Again, you can’t necessarily treat that person’s illness, but you can treat yours, by changing your views around it. “People who are getting away with wrongdoing: May they see the error of their ways.” That’s the proper attitude. If you’re upset that they’re not getting punished, that’s the beginning of the ill will, and it’s going to get in the way of your concentration. It’s going to aggravate your own illness.
You have to remember—for the sake of training your mind, for clearing up your own discernment—that you need to focus on the areas where you’re doing something wrong right now and you need to do something about it right now. Because it’s in the actions themselves: Whether they’re skillful or unskillful is what makes us happy or unhappy. We tend to think of happiness as a product of an action, something we receive. The same with pain: We think it’s the product of the action. But there’s a passage where the Buddha indicates that the action itself is either the happiness or the pain. In the case of acts of merit, he says that the phrase, act of merit, is another name for happiness. The happiness is there in the action. Similarly with suffering: Suffering is the clinging. Clinging is an activity; it’s something you do.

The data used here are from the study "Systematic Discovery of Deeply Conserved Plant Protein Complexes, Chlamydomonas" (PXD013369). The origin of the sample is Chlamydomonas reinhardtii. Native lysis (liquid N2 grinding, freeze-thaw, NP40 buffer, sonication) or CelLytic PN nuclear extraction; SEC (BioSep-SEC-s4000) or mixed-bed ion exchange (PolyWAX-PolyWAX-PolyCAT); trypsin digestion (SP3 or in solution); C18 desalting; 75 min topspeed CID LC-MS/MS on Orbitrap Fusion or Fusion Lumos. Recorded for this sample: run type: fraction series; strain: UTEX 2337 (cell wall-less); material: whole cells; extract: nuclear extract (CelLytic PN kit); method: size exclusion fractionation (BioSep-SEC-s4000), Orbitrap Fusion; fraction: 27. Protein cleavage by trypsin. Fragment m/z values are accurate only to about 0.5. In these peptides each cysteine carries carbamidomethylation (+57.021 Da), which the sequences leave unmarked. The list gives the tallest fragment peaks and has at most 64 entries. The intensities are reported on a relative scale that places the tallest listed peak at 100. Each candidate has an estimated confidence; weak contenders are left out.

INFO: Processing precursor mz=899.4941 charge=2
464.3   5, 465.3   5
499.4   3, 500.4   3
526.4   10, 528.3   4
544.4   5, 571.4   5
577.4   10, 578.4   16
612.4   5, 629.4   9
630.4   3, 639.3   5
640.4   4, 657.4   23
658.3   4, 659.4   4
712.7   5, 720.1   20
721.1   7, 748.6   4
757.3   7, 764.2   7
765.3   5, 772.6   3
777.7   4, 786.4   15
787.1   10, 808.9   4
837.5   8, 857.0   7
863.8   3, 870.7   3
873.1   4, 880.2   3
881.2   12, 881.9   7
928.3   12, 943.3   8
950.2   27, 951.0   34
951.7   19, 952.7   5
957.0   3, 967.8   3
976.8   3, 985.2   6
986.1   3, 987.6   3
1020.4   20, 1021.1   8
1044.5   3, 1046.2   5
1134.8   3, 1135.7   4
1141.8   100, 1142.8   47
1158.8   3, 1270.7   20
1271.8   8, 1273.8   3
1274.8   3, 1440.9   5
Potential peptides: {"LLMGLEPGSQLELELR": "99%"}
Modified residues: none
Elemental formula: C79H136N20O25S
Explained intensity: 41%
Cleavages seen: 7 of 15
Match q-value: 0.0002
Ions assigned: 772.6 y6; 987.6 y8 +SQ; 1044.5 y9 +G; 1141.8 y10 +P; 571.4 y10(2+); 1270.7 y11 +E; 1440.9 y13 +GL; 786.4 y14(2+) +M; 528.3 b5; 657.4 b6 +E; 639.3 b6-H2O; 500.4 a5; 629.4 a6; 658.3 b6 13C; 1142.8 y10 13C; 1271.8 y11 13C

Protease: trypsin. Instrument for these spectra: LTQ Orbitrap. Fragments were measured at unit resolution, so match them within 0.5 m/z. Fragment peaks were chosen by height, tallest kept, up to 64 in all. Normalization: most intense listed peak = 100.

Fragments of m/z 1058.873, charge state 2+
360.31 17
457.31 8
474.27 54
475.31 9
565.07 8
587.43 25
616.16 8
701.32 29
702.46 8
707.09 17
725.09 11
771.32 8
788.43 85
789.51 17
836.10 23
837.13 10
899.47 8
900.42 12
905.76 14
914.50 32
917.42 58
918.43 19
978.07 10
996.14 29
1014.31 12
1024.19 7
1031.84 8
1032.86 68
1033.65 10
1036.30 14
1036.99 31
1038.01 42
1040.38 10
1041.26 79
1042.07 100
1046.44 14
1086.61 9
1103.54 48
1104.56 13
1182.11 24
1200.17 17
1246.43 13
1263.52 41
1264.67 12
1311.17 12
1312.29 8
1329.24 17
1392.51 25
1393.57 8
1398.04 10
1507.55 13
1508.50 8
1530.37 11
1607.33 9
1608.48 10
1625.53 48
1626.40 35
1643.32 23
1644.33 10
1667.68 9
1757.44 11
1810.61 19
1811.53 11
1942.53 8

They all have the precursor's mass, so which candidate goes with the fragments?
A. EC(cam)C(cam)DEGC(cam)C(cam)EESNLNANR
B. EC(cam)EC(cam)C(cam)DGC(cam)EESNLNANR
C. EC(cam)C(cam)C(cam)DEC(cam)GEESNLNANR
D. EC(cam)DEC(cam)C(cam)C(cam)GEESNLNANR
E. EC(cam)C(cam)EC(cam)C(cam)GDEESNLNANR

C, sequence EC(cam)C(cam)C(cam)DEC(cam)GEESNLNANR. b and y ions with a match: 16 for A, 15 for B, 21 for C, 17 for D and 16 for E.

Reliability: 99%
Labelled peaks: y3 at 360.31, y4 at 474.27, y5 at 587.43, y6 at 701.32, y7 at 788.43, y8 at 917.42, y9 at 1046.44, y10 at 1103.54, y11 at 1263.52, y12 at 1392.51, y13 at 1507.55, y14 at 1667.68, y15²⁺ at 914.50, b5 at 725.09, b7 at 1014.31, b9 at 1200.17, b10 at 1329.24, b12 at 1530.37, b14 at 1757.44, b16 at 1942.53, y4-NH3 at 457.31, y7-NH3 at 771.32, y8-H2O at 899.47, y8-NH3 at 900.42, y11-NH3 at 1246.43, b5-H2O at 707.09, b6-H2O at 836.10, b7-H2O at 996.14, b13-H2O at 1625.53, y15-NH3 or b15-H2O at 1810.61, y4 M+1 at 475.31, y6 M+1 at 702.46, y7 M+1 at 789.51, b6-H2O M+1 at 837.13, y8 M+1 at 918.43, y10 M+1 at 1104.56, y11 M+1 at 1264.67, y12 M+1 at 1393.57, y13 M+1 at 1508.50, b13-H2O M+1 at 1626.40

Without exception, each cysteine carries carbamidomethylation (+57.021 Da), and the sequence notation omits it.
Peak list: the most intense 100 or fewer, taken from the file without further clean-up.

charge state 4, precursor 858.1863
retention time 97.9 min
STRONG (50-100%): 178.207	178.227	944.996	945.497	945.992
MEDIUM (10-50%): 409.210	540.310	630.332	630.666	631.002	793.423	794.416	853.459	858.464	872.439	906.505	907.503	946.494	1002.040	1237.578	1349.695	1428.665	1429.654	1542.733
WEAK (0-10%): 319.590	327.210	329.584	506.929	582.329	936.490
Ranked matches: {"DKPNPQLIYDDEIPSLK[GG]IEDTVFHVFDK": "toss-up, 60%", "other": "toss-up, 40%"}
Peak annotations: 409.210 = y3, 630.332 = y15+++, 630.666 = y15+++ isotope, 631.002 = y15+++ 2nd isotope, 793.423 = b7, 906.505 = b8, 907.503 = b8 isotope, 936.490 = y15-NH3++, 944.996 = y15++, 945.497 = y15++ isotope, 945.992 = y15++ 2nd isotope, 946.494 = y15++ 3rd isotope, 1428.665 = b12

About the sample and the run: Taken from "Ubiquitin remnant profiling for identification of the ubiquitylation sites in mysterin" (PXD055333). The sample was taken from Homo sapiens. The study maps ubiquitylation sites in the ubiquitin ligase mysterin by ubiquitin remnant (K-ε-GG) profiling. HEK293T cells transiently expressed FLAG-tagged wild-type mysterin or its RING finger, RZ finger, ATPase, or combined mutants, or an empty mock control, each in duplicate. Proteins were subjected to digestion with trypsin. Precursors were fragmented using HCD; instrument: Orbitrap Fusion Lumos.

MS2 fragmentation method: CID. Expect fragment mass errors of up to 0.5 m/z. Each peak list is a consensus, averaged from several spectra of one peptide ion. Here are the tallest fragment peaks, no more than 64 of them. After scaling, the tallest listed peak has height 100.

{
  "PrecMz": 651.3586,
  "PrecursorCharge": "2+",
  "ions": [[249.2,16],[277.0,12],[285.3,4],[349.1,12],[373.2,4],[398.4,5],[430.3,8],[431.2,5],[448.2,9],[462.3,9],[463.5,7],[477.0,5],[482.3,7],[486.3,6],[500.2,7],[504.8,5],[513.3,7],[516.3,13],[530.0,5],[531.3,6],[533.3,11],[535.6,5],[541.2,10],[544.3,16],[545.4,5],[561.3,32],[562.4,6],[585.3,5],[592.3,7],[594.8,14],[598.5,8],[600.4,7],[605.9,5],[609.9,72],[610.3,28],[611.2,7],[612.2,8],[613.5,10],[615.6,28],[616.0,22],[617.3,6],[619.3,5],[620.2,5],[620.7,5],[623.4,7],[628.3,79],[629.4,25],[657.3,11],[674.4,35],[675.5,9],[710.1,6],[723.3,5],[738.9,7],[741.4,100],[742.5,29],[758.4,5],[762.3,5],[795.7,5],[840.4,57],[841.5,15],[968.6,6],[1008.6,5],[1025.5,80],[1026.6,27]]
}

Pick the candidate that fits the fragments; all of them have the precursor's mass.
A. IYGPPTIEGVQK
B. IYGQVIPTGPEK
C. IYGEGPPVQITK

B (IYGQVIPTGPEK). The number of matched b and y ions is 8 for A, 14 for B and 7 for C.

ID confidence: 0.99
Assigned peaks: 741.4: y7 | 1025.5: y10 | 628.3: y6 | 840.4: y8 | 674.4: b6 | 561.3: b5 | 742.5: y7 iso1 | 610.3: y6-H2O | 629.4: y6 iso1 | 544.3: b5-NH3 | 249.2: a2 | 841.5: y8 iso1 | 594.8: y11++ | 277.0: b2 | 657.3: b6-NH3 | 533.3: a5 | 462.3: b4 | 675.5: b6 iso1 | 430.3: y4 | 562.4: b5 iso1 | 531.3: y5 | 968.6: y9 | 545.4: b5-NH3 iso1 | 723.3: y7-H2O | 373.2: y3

So when people are misbehaving, treating other people wrongly, they’re already suffering. They may not admit it, but that’s because their faculties are impaired. When you see that in someone else, you have to turn and look at yourself. Your desire to see them punished is a sign that your faculties are impaired, too. It’s your desire that’s creating suffering right there. When your will is ill like this and your views are wrong, you’ve got to treat the will, you’ve got to treat the views.
Remember one of the consequences of right view is that it develops right resolve, and one aspect of right resolve is non-ill will. If you allow ill will to take over, not only does it get in the way of your concentration, but it’s also going to lead you to want to do things and say things, advocate courses of action that will simply bring more suffering into the world. If you can develop some goodwill for yourself, goodwill for the people who’ve been doing wrong, then there’s some hope for the world.
After all, you probably haven’t had all your wrong actions tallied up and punished. And you’re probably glad that that’s the case. Try to develop the same attitude toward other people and see what you can do to develop some health in your mind. When you know the way to make your mind healthy, then you’re in a better position to be a good example to others, so that they can make their minds healthy as well. In that way, we all benefit.